A real-life K-drama involving a roughly
$50 million retail complex on Keeaumoku Street has taken a new turn with fresh allegations of fraudulent ownership after a federal judge recently decided what should happen to the property.
The complex, known as Keeaumoku International Village and largely filled with Korean restaurants and retailers, is tied up in U.S. Bankruptcy Court after the owner, a subsidiary of a Korean company, sought Chapter 11 protection last year to avoid foreclosure.
Foreclosure was avoided, but the bankruptcy case also sorted out competing claims for control of the property between people, including a widely known Korean singer whose husband reportedly committed suicide after he was determined to have embezzled money from another Korean company.
Bankruptcy Judge Robert Faris confirmed a reorganization plan in February for the property’s owner, Cuzco Development U.S.A. LLC, to convey the property to the company’s CEO Shawn Lee, who is also known as Dong Woo Lee.
That arrangement resolved a set of complex disputes that included allegations that relatives of one of the original founders of Cuzco unsuccessfully tried to sell the property and then fraudulently leased the property to another company to prevent Cuzco from operating the complex, which has about 40 tenants.
The competing claims of control affected tenants, some of which were told they had invalid leases and should not pay their rent to Cuzco. The city also was not paid property taxes for two years and was owed $600,000.
Cuzco was able to end the disputed lease under bankruptcy law and win back management of the property with approval from Faris.
To resolve Cuzco’s unpaid debts, Lee was going to acquire the property and spend $5 million to pay off creditors after he spent $400,000 to keep the property operating prior to bankruptcy, per court records.
During a February hearing on the reorganization plan, local investors Donna Walden and Giampaolo Boschetti offered to pay
$45 million for the property also known as Keeaumoku Shopping Center, but their bid wasn’t accepted.
Under the reorganization plan confirmed by Faris, Lee faces a Dec. 31 deadline to refinance a $26.5 million loan secured by the property. If that deadline isn’t met, or if the loan with D-Day Capital LLC goes into default again, the property would be auctioned to the highest bidder in Bankruptcy Court in Honolulu.
However, another Korean company now contends that Lee was fraudulently made Cuzco’s CEO, that he has no lawful ownership stake in the company and that he would end up with a roughly $20 million windfall if he were given ownership while other shareholders of Cuzco’s parent company would get nothing.
This claim was made in Bankruptcy Court in March by Tera Resource Co. Ltd., a Korean company that produces oil in Russia and was formerly in the entertainment business.
Tera’s claim, filed by local attorneys Andrew Beaman and Simon Klevansky, adds another wrinkle to the contested ownership of Cuzco.
According to court records, two investors from South Korea, Doo Sup Byun and Gunil Kim, formed Cuzco Korea and its Hawaii subsidiary in 2007 to buy the Keeaumoku Street property for $49 million that year. The only asset of the Korean parent company is its Hawaii subsidiary that owns the retail complex, according to court filings. Court
records also show that financial difficulties at the shopping center stemmed in part from tenant businesses that were owned by friends or relatives of Byun and didn’t regularly pay rent.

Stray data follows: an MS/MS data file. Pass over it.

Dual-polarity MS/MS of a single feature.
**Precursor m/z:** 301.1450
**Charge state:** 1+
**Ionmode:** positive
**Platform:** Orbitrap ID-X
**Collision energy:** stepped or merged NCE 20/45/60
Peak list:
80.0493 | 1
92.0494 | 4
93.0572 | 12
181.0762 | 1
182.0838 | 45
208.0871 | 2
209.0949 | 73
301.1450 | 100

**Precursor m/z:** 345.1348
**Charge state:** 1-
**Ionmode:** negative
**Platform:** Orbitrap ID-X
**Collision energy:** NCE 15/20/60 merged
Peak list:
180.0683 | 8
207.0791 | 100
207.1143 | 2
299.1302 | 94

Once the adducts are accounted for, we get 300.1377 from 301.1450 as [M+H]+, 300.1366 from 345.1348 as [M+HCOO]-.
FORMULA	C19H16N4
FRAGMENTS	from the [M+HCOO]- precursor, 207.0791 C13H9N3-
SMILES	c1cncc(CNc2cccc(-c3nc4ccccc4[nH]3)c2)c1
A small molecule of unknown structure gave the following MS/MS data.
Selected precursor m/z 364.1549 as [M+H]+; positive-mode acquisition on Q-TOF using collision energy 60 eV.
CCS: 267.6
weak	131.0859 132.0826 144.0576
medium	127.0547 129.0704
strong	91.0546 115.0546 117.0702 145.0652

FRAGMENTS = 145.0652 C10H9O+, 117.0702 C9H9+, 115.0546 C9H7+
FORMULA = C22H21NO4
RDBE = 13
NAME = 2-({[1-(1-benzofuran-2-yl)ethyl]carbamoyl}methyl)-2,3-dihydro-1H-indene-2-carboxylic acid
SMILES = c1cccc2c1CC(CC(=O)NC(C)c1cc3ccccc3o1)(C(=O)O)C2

Byun owned 50 percent of Cuzco’s parent company, which passed to his wife, Korean singer Soo Kyung Yang, when Byun died in 2013. Tera said Byun was its former CEO who was determined by a court in Korea to have embezzled $1.5 million from Tera before he committed suicide.
Tera’s claim contends that Yang, the widow, had her shares in Cuzco seized by a court in Korea last year and that Lee, Cuzco’s current CEO and a friend of Yang, bought 120,000 shares in the parent company for $360,000 in a bogus collusive move to take control from Tera and other shareholders.
Tera contends that Lee has misrepresented facts to Judge Faris in what constitutes a fraud on the court, and that the bankruptcy reorganization plan would allow Lee to wipe out what Tera claims is a $15.8 million debt that Cuzco owes to its Korean parent company. Tera also claims that auctioning the shopping center is the proper option to benefit creditors.
Bankruptcy attorneys representing Cuzco and D-Day Capital call Tera a 2 percent minority shareholder that has made “fairy tale” arguments, and said any disputes tied to the ownership of Cuzco’s parent company can be determined in a separate court proceeding and remedied by monetary damages if warranted.
“A 2 percent shareholder of the debtor’s parent cannot hold a confirmed plan hostage,” said the filing by Honolulu attorney Chuck Choi, representing Cuzco, and California attorney Ronald Richards, representing D-Day Capital.
Choi and Richards said Tera is a disputed shareholder of Cuzco’s parent company and therefore does not have the right to contest the bankruptcy case of its Hawaii subsidiary.
Judge Faris issued a temporary restraining order last month preventing Lee from moving ahead with the reorganization plan, and during a hearing Monday said he was inclined to vacate his confirmation of the plan. Faris also said he was inclined to hold a hearing to consider whether he should appoint an independent trustee to control Cuzco while it is in bankruptcy.
“It just seems to me we need a disinterested fiduciary in the case at this point, given that nobody seems to agree on who should be in control,” he said.